So let's back up a bit. We all acknowledge that a story needs an antagonist - of course it does. It needs a force that opposes the protagonist, that causes conflict and misery for the main character. Stories without antagonists are not stories. Period.
But there is a difference between villainy and antagonism. At some point (hopefully), some English teacher told you that there are three kinds of conflict - person-versus-person, person-versus-environment, and person-versus-self. This is broadly true, but stories with any depth have to incorporate the last one. I took a course in university called "Traditions of Canadian Literature." Before I even took it, I made the joke that a "tradition of Canadian Literature" was snow. The thing is, though, snow is actually an excellent antagonistic force, not because of its villainy, but because of what it does to the character's mind. In the words of Jack Sparrow, "The problem is not the problem. The problem is your attitude about the problem."
We are our own worst enemies, by a long way. Who is Othello's worst enemy, in Shakespeare's play? His own jealousy. Don't get me wrong, Iago is terrifying, but he's only successful because of Othello's existing state of mind. What about Batman's worst enemy? The Joker? Hardly. He's a great villain, but he doesn't hold a candle (or, in the Joker's case, a stick of dynamite) to the demons in Batman's own mind, and this is true regardless of who is writing him. Is Loki the Avengers' greatest foe? If he is, it's only because he goes to work on the one thing that can tear them apart more quickly than he can - themselves.
I don't know very many villains (with some notable exceptions in the form of certain world leaders). But I am familiar, as we all are, with a fair few antagonistic forces. Jealousy, prejudice, sexism, racism, pride, trauma...
These are the forces that interested me in writing The Steel Lady, because they feel real. And okay, I acknowledge that it sounds better to say "my novel has a great villain" than it does to say that "my novel has great antagonistic forces." But be honest - which one do you deal with everyday? The prejudices and barriers of your mind, or an evil overlord villain with a diabolical plan?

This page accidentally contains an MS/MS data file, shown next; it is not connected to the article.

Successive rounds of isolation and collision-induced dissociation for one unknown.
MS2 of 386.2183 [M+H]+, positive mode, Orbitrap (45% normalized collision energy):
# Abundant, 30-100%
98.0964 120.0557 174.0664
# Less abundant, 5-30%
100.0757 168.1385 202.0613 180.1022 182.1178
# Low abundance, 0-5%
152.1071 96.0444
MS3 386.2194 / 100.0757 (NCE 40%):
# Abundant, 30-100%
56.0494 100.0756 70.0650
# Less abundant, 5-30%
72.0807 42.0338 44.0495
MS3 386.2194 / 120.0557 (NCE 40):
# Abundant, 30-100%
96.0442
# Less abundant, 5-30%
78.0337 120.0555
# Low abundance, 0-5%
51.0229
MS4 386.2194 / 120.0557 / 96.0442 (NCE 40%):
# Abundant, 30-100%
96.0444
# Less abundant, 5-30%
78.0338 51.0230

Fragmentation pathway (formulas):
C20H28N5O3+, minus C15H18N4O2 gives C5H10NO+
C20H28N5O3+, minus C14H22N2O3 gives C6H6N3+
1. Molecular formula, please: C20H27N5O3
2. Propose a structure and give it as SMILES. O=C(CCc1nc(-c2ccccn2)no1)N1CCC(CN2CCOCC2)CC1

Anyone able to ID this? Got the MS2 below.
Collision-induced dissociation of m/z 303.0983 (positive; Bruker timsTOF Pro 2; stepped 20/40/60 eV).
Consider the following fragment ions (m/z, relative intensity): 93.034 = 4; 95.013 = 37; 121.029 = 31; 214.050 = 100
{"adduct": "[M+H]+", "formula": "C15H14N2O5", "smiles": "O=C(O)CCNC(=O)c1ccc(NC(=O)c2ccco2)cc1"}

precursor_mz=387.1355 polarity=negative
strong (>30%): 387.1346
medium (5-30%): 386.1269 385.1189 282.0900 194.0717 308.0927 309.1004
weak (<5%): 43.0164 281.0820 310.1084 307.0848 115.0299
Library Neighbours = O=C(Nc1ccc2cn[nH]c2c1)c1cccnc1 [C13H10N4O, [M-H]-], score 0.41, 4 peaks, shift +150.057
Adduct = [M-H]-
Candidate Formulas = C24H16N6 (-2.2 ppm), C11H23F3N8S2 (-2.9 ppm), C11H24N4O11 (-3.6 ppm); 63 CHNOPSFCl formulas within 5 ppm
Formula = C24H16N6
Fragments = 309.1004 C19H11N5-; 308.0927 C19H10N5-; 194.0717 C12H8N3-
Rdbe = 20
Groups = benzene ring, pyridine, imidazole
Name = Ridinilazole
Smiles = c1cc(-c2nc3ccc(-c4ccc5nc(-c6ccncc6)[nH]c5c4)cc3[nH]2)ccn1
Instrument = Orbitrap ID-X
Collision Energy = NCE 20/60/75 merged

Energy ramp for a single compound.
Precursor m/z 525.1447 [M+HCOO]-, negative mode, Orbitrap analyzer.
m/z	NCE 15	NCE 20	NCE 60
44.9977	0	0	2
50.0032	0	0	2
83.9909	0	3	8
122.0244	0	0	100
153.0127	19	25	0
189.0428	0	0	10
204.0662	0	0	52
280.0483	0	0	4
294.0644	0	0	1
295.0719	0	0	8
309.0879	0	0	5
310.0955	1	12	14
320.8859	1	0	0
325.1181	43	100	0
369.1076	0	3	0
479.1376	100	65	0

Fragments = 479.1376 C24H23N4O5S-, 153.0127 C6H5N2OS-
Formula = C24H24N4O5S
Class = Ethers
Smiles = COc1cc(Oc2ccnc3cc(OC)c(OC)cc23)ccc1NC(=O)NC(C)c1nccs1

That we are so often the authors of our own destruction is terrifying in and of itself.
Okay, that's a depressing way to end. Instead, let's follow the example of C. S. Lewis, when he said "Since it is so likely children will meet cruel enemies, let them at least have heard of brave knights and heroic courage." Indeed. If you haven't done so recently, make a giant bowl of popcorn and go watch Disney's 1959 classic, Sleeping Beauty. It features a fabulous villain - a proper villain, not an antagonistic force - but it also, and more importantly, features the heroics of both Prince Phillip, a prince who couldn't be more Disney if he tried, and the Three Good Fairies, female characters who are bizarrely strong for 1959.
Just enjoy it. Heroes and strong female characters are a topic for another day.
Jane Perrella. Teacher, writer. Expert knitter. Enthusiast of medieval swordplay, tea, Shakespeare, and Batman.